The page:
Predictable, steady, expectable, certain, sure, unsurprising, humdrum, obvious, and foreseeable.
That is my life.
And that has been my life for several months. I guess it is always something. And depression has clouded my life with generous helpings of unhelpful thinking.
A year ago, I was fixated on not being able to get started in the morning. It took five months of talking about it to resolve the issue. It turns out my medication was the culprit. But for months. my issue was that unhelpful thinking was keeping me from seeing what was really going on.
Finally, I got the buy-in of my psychiatrist and we reduced the dosage of Prozac.
This resulted in my ability to get out of bed once again without hours of fighting with myself. When I was having trouble getting out of bed, it was a struggle. I even would try rock, paper, scissors with myself, hoping to use the outcome to get out of bed.
But that just made me more anxious as I would change my mind about whether the outcome meant I should stay in bed or get up. You can’t believe how good I feel not having to fight with myself to get up.
And now I want to feel joy.
It seems like I am never satisfied. After all, I am alive, I am Covid-free, I have a job I enjoy, and I live in a house on 5 acres nestled into the edge of the mountains making up the Skyline Drive. My neighbors include deer, fox, rabbits, hawks, owls, and the occasional bear.
On the surface, life looks sweet.
Then why am I worried about not being happy? I mean, I am OK. My health is good, I eat well most of the time, and get plenty of sleep. My alcohol consumption in the past few years has been almost zero. I am not a smoker. Now I could get a little more formal exercise. This has been a challenge.
Between Coronavirus restrictions and my depression, going to the gym has slowed to a complete stop.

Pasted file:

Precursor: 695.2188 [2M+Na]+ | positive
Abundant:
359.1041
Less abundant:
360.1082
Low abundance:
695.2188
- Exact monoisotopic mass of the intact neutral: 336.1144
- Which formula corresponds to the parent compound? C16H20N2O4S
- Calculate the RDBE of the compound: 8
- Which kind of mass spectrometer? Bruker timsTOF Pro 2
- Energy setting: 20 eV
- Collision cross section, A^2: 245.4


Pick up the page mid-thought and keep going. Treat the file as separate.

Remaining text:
Recently, I came across the daily workout cards my personal trainer had prepared for me. Yes, at one point within the past 2 years, I was getting to the gym 4 to 6 days a week. And once a week, I was meeting with my personal trainer.
So maybe not getting to the gym is the reason I have no joy in my life.
That is probably not true but is the one thing I am not doing right now. This line of reasoning is probably just an unhelpful thinking style. In fact, it is an unhelpful thinking style.
This leads me to Five Unhelpful Thinking Styles:
- Mental Filter – Only paying attention to certain types of evidence.
- Jumping to Conclusions – There are two types; Mind-Reading (imagining we know what others are thinking) and Fortune-Telling (predicting the future).
- Emotional Reasoning – Assuming that because we feel a certain way, what we think must be true.
- Over-generalizing – Seeing a pattern based upon a single event or being overly broad in the conclusions we draw.
- Disqualifying the Positive – Discounting the good things that have happened or that you have done for some reason or another.
It seems I could be using all five different types of unhelpful thinking for this one issue.
So, here I am feeling adequate, not joyful. Maybe I should be thankful that I am not dead, or in the hospital, or struggling to get out of bed in the morning. Perhaps I should leave well enough alone and not expect to experience the core emotion of joy again.
Now that is another form of unhelpful thinking.
Now I am letting myself feel sorry for my condition. This is the beginning of wrapping myself in self-pity and slinking unobserved, into the shadows so I can wallow in my own crapulence (thank you Simpsons).
Thankfully, I recognize that action, and I have been careful not to take the bait.
Depression wants to keep me on edge, unsure about things, even as it suggests I keep whatever I am feeling a secret. It is never in depression’s best interest to have me challenge anything it puts in my path. If I did that all the time, depression and I would hardly know each other.
Depression and I have been together all my adult life, I cannot see it leaving me in the future.
So, then, how do I move forward? Can I feel joy and happiness again? Do I deserve those feelings? Depression is telling me joy is an overrated emotion. Fear is much more predictable. Depression loves to use fear. And for 43+ years, when depression would pull out fear, I would listen.
Today, I can see the fear in depression when I challenge its reliance on fear to keep me under its control.
As I learn new ways to approach unhelpful thinking, I can see how devastating depression’s grip has been on me. And how strongly it feels about me not having joy in my life. So, challenging unhelpful thinking is working when it makes depression mad.
This Friday, I have an appointment with my therapist.
I will bring up my work with the core emotion of joy. Mostly, I will share how I am not able to experience joy. How my days are all OK. Sometimes they are challenging, uncomfortable, and tough. Those types of emotions are easy for me to experience. But when it comes to joy…